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Micro Streamers

Posted by Sandy 
Micro Streamers
August 10, 2015 02:00PM
I first heard about mini-mini streamers four or five years ago, from my fishing buddy Bill Blackburn. Since then there have been a few magazine articles here and there too. So this isn't exactly a new idea at this point. But it is an under-appreciated idea. Micro streamers are magic at times. Often at times when everything else seems to be hopeless. Or worse.

Spring Creek fishing in Montana seems to be losing its moxey. Twenty years ago it was impossible to get a rod at O'Hairs Spring Creek a few days in advance, in late June and through July. Back then the only way to fish in July was to book a day next year. Now some 20 years later when there are twice as many outfitters and three times as many fishermen you can usually get a rod tomorrow. Or maybe the day after that.

Even so spring creek fishing is still seen by many as the experienced fly fisherman's final test of mastery. The creeks are open all year now, from snowy and icy cold winter days in January through Pale Morning Dun hatches in July and Baetis hatches in October. The slowest time of year is September, after the Summer mayflies are done and the Fall midges and Fall Baetis still haven't started. On those bright hot sunny and seemingly bugless days in early September it can seem almost impossible to actually catch a fish.

Most fishermen try to work with micro terrestrials. Tiny beetles and Letort Hoppers and ever smaller Pheasant Tail Nymphs. Usually without much success. One or two fish in a long day can be seen as a major victory at that time of year.

But there is another way. Not mini but micro streamers 3/4" inch to 1" inch long--and even smaller--can provide excellent fishing, even in the middle of a hot bright bugless day. The following photo is blurry. I bought some expensive new closeup equipment and i still haven't figured out how to use it yet. I'll get there. The scale here is a bit hard to discern too. But you can still see the idea. This is a #16 DaiRiki 280 hopper hook with a tungsten bead and bit of plastic flashy stuff, tied on Thunder Creek style.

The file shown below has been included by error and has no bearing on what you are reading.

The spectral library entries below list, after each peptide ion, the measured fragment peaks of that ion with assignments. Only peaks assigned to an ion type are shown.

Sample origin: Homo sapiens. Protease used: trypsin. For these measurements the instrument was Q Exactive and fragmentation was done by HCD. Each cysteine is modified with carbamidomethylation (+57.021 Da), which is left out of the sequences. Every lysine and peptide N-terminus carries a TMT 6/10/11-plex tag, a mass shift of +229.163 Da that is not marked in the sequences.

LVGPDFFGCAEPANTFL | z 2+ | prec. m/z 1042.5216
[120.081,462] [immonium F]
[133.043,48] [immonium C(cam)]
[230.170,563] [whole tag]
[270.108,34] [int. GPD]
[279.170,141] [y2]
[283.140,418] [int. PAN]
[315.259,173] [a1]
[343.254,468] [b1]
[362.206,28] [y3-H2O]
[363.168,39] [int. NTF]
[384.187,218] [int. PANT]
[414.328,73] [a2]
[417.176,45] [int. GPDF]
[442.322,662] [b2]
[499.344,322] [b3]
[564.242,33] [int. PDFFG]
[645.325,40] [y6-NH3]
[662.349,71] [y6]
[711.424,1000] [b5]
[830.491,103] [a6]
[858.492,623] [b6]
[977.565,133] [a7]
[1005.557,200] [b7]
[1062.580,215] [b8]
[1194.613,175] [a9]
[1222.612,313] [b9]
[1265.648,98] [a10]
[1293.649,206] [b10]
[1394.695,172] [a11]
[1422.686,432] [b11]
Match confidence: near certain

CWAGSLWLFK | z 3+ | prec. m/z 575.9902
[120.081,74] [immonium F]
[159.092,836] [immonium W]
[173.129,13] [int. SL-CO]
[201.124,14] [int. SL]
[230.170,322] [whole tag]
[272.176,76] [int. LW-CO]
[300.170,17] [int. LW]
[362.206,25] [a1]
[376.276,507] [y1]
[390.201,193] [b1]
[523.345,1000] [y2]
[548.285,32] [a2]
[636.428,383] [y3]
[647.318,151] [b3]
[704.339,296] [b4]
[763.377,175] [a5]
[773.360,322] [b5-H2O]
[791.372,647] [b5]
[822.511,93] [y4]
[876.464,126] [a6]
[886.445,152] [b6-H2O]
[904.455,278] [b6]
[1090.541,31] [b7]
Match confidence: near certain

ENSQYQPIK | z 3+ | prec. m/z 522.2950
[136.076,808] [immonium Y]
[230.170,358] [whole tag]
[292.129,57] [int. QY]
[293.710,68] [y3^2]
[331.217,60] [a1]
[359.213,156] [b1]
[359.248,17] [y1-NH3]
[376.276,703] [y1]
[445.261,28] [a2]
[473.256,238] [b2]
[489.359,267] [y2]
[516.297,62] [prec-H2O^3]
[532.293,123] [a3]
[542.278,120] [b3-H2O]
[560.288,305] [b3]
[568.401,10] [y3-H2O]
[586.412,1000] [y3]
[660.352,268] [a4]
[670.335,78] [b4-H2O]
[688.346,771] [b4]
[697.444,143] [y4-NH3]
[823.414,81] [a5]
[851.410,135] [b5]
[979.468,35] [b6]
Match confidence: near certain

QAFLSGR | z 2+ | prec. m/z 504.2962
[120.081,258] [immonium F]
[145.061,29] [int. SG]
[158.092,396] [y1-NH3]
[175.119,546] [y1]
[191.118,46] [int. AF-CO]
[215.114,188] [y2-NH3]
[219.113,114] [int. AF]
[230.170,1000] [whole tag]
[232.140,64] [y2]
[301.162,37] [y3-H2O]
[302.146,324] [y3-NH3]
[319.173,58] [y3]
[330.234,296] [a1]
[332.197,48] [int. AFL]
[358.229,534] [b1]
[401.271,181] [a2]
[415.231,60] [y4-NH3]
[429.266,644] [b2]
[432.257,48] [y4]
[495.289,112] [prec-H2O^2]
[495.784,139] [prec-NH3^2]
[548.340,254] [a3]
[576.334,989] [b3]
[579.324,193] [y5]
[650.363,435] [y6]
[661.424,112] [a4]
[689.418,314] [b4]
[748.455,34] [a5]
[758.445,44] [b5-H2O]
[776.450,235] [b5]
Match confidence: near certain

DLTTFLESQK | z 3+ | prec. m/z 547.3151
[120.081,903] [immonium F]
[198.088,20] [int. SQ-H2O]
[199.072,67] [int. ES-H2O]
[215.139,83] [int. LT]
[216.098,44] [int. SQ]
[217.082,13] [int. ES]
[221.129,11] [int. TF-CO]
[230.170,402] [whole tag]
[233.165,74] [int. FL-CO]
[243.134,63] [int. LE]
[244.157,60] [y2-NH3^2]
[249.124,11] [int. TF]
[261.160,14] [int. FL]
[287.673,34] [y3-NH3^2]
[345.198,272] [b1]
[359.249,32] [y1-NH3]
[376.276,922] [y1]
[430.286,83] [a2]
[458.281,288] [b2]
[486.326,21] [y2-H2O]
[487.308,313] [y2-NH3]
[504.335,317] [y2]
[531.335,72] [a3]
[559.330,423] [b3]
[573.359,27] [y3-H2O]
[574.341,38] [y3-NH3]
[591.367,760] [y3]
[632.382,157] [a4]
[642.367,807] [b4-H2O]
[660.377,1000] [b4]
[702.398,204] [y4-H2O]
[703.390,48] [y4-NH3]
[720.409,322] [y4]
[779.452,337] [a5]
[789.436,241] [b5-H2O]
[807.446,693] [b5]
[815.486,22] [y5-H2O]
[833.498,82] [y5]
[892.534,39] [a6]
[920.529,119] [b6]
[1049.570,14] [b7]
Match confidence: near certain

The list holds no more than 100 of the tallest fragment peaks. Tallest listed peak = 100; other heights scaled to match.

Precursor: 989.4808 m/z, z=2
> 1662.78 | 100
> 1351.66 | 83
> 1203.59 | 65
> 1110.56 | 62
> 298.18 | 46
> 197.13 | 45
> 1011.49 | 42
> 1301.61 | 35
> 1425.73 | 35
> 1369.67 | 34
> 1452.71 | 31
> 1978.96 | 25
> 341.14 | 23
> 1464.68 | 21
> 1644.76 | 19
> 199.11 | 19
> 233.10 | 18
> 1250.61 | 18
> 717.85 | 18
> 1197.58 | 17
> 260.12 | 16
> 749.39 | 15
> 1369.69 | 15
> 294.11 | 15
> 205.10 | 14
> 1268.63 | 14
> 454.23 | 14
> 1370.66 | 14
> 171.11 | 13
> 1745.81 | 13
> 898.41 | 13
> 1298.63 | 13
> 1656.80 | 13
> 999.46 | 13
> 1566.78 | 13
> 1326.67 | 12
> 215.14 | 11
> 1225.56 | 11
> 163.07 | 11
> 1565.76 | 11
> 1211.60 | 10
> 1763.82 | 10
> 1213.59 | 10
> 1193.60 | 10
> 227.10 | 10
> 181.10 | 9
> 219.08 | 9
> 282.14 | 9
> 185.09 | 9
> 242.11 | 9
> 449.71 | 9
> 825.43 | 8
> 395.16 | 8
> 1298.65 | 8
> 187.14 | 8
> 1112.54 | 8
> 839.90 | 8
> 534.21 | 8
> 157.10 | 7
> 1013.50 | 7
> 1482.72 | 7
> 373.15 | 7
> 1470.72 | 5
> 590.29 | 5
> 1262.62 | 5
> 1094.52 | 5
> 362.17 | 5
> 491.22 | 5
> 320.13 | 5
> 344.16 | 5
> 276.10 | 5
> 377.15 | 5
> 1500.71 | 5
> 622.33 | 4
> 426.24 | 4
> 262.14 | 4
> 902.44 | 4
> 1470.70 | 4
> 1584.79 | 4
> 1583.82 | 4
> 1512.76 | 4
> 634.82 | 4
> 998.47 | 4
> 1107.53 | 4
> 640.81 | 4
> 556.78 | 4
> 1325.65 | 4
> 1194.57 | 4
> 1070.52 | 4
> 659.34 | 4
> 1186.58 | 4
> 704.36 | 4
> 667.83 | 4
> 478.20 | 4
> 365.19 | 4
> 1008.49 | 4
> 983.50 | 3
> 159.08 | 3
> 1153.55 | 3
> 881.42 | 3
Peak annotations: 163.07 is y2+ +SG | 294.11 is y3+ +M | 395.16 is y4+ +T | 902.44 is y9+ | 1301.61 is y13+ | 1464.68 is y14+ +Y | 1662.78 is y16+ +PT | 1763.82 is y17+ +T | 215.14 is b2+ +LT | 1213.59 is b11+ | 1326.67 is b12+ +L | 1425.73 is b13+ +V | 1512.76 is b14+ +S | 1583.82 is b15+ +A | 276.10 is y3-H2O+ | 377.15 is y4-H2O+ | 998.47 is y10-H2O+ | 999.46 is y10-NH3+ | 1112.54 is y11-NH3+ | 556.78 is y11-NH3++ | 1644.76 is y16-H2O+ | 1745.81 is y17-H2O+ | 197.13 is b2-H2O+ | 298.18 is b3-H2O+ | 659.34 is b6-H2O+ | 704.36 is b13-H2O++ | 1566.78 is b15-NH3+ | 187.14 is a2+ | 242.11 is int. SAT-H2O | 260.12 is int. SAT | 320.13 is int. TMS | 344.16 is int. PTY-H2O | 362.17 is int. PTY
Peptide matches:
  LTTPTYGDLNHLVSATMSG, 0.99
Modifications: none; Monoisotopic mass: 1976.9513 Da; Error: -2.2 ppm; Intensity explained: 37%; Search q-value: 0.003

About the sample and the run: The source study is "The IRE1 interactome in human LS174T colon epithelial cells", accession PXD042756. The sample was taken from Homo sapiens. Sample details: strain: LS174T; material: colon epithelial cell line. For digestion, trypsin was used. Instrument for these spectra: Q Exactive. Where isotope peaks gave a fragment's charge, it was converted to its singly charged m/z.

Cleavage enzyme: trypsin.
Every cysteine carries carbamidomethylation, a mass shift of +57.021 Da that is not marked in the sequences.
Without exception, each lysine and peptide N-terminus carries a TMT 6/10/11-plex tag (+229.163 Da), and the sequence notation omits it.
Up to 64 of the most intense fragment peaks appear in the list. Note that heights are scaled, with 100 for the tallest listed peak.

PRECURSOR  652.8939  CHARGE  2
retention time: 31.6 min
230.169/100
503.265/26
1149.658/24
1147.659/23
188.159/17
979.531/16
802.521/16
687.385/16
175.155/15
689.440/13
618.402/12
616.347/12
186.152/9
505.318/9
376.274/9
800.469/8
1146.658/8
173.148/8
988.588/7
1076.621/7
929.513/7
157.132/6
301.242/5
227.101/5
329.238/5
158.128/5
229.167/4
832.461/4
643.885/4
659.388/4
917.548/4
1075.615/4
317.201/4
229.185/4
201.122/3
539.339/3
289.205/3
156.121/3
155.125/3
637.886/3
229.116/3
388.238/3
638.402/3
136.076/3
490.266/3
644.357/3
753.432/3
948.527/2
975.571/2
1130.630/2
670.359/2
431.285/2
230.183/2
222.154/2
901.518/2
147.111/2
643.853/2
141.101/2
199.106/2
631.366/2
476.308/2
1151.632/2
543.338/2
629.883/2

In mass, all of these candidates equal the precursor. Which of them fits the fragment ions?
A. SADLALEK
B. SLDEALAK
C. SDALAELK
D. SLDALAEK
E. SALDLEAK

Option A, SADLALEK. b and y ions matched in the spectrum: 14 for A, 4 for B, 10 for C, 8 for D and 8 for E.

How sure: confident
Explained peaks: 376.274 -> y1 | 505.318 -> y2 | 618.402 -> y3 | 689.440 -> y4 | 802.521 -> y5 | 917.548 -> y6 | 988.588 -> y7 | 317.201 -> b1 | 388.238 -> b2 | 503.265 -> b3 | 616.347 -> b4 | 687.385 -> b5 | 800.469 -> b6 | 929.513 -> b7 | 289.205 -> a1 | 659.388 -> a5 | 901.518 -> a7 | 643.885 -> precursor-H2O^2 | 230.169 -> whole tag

In the middle of a hot bright summer day when the hatches aren't happening there is no better way I know to actually catch a fish--than a bare bones simple micro-streamer. Thank you Bill. You've changed everything for me :=))

When fishing nymphs or dry flies I usually like to work upstream. For fishing micro streamers I try to keep my feet out of the water, walking slowly downstream as close to the water as I can. But not in the water, casting down and across, often stripping line out rather than in as the mini-minnow swings across and down. Fish will come out of nowhere, fish that have been totally invisible while hiding in the weeds suddenly appear in micro-second flash and boom. You've got one on. They don't come out of the weeds like that for just one random Pheasant Tail Nymph. They only do that when there are waves of nymphs drifting downstream. To bring them out of weedy hiding places you're far better off with a mini minnow.
Re: Micro Streamers
August 10, 2015 02:01PM
Someone said: "looks like a croppie jig to me"

Interesting comment that helps clarify the main point. This was an idea about size matters more than appearance. Although the above fly does look like a crappie jig it also looks like a classic Thunder Creek Minnow, albeit tied with flashabou rather than bucktail. But that's not the point. What I'm really talking about is any minnow-like fly tied small. I started out making them like this:

...but eventually found even simpler patterns worked just as well. If it was important to remain politically acceptable as a proper fly fishing gentleman you cold make a miniature Grey Ghost. It doesn't seem to matter. I haven't found any one pattern is measurably better than another. Not really. But there are times when small minnows seem to work better than bigger ones. That is substantively significant. I think.
Re: Micro Streamers
August 17, 2015 09:55PM
Very interesting idea, Sandy.

I was wondering if you've used these micro streamers on freestone creeks and rivers and, if so, what you observations are on their effectiveness.
Re: Micro Streamers
August 18, 2015 02:46AM
Algyros yes. They seem to work everywhere. This isn't my idea. I learned about mini streamers from fishing buddy and rod maker Bill Blackburn, before any of the magazine articles appeared. I've never asked Bill if he thinks of this as his idea. I'll run that by him some day.

300 year old wet flies that many think of as drowned mayfly adults can be thought of as mini streamers--especially the gaudy ones with multi-colored married wings. You might think it doesn't matter what we think. Only that certain flies do or don't catch fish. But it does matter. How we view the flies we fish with influences how when and where we use them. And if we drift them or swing them. Or twitch and pause.

Big streamers and even giant streamers have their place in the lexicon. As we know. But so do the mini and micro streamers. I'm starting to view them as the all purpose when all else fails fall back flies. I knocked'em up with mini streamers on the Wise River about ten days ago. Can't get more classic freestone than that.
Re: Micro Streamers
August 20, 2015 12:08PM
This Stuart Williams photo of one of his Idaho Spey flies for salmon over there--is another interesting example about minimalism at work.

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